Netflix Is Fixing The Biggest Problem With TVs: How Slow They Are

TV manufacturers have spent years trying to one-up each other on picture quality and affordability, but consistently fell short in one key area: user experience.

This article originally appeared on Business Insider.

TVs would take ages to turn on, then you'd have to go through several different menus before swapping to the HDMI setting and smart TV interfaces were painfully clunky.

Things are slowly changing, and with more people consuming media on smartphones and tablets, they're expecting the same type of experience. Sony has embraced Android, LG has WebOS and Samsung has Tizen, an operating system it also uses on its smartwatches.

But things weren't moving enough for Netflix, so the streaming giant decided to use the influence of its 75 million users globally to help push developments. They launched the Netflix "Recommended TV" program last year, where TVs that meet its user experience criteria get a tick of approval and feature on its website.

At Netflix's global HQ in Los Gatos, California, the streaming giant has several rooms dedicated to testing hundreds of devices that support Netflix to determine which ones offer the best experience.

To be added to the Netflix Recommended TV list, TVs have to meet 5 of 7 different criteria, mostly around speed.

The Netflix Recommended TV logo that will appear with TVs. Photo: Paul Sakuma.

The first two TVs to meet the 2016 criteria are LG's new line with WebOS 3.0 and Sony's 4K Android TVs. Business Insider had a look at them in Los Gatos last week and compared them to 2015's flagship TVs. The difference is huge.

Most noticeably, the instant on and TV resume features made them feel more like a giant tablet waking up than turning on a TV. In less than 5 seconds, it went from off and into the last thing you were doing - in this case, the second episode of season 3 of House of Cards. The 2015 Sony TV next to it took nearly 40 seconds to achieve the same thing, from waiting for the TV to turn on, then navigating through menus to open the Netflix app.

Netflix launched the program in 2015, with dozens of TVs by the likes of Sony, LG, Samsung and Hisense making the list. The criteria has been tightened right up in 2016, resulting in every TV on last year's list being dropped. The things people care about, like ease of navigation and speed haven't changed, but standards have to reflect newer technology.

Importantly, Netflix says that it's not judging TVs on picture quality, with neither the colour, refresh rate or resolution counting towards the rating. It's simply the user experience.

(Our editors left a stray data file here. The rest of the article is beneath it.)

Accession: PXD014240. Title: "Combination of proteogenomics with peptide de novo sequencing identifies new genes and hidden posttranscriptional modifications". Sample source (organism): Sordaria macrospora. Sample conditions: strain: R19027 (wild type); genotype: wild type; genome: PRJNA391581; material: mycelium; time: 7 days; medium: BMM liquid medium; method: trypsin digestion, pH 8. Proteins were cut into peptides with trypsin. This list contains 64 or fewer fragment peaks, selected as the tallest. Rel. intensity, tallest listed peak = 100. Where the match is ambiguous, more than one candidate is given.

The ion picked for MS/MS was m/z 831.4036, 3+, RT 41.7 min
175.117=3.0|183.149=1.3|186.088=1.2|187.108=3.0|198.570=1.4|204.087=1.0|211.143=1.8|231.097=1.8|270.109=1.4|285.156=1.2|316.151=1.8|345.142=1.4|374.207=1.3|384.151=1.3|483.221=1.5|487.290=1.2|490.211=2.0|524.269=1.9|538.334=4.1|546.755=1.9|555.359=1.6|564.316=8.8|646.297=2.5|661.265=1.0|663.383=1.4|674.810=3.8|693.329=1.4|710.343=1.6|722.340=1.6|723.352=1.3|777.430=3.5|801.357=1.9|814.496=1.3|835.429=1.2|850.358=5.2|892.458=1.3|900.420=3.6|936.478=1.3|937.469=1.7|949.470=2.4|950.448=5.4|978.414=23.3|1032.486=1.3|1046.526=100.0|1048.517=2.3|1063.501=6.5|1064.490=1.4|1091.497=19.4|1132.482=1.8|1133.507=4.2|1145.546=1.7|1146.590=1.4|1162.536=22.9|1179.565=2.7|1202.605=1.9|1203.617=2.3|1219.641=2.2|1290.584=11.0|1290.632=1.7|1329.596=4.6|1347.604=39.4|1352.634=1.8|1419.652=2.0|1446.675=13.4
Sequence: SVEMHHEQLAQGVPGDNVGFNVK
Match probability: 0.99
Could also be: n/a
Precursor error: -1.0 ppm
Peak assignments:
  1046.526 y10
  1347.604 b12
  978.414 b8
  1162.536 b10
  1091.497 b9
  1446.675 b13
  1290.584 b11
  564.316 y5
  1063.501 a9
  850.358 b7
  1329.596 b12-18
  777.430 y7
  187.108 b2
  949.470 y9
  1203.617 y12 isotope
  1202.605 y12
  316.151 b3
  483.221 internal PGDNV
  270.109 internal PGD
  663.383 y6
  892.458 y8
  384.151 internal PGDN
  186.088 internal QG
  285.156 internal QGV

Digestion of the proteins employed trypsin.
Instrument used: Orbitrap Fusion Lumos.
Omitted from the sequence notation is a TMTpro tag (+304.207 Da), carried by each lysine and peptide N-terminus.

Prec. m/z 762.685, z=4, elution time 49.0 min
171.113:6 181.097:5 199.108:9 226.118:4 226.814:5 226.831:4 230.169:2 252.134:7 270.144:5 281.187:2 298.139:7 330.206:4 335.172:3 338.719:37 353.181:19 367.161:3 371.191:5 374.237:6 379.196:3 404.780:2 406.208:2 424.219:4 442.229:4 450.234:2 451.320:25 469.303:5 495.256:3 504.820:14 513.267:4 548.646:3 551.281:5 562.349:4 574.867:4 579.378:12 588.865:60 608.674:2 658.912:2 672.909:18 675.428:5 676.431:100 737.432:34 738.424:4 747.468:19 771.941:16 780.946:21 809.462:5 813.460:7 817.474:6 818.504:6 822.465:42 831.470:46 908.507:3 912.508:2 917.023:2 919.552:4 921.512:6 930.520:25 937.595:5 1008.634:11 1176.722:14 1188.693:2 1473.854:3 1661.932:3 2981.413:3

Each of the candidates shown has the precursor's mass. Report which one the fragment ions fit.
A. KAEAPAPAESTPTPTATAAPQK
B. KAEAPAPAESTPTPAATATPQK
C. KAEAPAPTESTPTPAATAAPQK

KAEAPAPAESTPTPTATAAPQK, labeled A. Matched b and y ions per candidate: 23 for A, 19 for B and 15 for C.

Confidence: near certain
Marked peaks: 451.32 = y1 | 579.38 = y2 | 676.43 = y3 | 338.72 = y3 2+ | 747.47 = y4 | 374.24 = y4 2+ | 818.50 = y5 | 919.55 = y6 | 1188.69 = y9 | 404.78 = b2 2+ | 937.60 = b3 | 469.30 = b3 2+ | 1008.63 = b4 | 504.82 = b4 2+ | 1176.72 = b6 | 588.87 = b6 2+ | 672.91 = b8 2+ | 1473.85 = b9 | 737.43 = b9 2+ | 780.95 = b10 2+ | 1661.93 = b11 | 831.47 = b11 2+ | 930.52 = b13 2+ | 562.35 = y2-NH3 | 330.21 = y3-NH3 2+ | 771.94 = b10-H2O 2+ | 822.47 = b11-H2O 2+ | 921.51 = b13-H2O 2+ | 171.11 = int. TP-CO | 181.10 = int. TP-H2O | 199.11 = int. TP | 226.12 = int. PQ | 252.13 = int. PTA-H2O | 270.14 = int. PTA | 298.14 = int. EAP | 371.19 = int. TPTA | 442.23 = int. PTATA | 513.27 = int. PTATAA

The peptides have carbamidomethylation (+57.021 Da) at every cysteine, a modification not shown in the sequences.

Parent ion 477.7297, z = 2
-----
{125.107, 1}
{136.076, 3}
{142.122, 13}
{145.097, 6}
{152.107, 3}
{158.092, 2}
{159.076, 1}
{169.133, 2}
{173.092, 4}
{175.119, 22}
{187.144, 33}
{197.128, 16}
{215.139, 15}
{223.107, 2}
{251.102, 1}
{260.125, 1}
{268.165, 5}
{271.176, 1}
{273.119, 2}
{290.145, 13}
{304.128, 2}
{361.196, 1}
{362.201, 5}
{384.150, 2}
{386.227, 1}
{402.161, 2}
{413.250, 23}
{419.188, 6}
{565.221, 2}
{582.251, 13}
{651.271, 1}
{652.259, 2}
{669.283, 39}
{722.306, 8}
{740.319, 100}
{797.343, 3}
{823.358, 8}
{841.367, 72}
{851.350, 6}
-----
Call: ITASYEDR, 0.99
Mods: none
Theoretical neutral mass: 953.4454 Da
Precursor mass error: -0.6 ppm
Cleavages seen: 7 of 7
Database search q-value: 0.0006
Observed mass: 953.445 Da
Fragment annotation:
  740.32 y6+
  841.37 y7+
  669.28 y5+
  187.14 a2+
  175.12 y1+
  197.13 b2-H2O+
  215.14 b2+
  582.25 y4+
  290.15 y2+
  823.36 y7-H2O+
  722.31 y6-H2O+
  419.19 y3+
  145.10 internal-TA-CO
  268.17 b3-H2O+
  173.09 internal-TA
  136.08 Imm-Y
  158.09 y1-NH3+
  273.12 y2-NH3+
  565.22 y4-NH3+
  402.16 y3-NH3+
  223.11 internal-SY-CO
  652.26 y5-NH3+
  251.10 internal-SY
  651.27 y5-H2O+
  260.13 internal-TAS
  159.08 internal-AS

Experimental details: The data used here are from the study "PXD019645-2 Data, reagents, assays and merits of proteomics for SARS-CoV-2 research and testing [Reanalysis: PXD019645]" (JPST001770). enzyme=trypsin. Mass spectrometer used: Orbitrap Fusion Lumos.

Both the Sony and LG TVs are available in Australia. The Sony version features a dedicated Netflix button.

Harry Tucker traveled to Los Gatos as a guest of Netflix.


Comments

    This is great. Most consumer devices have truly horrible interfaces.

    When everything is "instant on" no one will have a second in their day when they're not "doing" something. Dopamine is becoming a more dangerous drug than anything the government is fighting a war against.

    I'm happy for the ten seconds it takes my television to turn on and display a picture so my brain can reset itself.

      It takes you 10 seconds of "nothing" to reset your brain...

      you could just sit in your chair for 10 seconds then turn on the screen......

      i just cant even right now

        And yet you just did. Just then.

      Apparently it takes a good few months of abstaining from instant-gratification behaviours to reset your dopamine receptor values to something approaching 'normal'. :(

    The clunky interfaces is why my next TV will be selected on image quality with me attaching a box (Apple TV or the like) to it for the "smart" functions but I think the biggest problem for me (and probably most Australians) will be the inability to get internet access at something useful like 100Mbs.

    I don't understand why the 2015 android 4k TV can't do the same. They should be running the same software (made by google).

      I don't navigate any menus on my 2015 Sony TV to get into Netflix - I press the Netflix button on the remote...

        I meant the "instant on" etc should be doable. I imagine they are both arm based android devices.

    Bought a Sony 55" 4K Bravia for my bedroom last week. It's got the Netflix button on the remote. The Android TV experience was HORRIBLE until I did the OS Update. Now it's GREAT. Used it to Binge watch Daredevil Season 2 in glorious 4K using the built-in Netflix client and I have to say that it was thoroughly enjoyable experience.

    This is the first time I've ever used the "Smart" portion of a Smart TV for more than about 5 minutes before giving up in disgust.

    Netflix pushing manufacturers to improve their Smart TV UE has definitely had positive results - at least in my experience.

    (I do have to say though that I had to go through and disable a bunch of Sony bloatware in the OS before I was truly happy with it.)

    Last edited 22/03/16 4:11 pm

      Yeah I got the 4k 55" during the jbhifi sale last year. Amazing TV once the extra crap is disabled and the OS is updated. And now the play store version of animelab runs on it it's even better (built in version had issues that didn't seem to be getting patches)

    this is the reason i use the xbox. i leave the tv set to hdmi, i used the kinect to turn the tv on, i then iether go to netflix or watch live tv. and it only takes 10 seconds from booting the xbox

    I still don't Understand what the hell the Chrome cast is doing when it boots... Its a solid state device what has it got to load?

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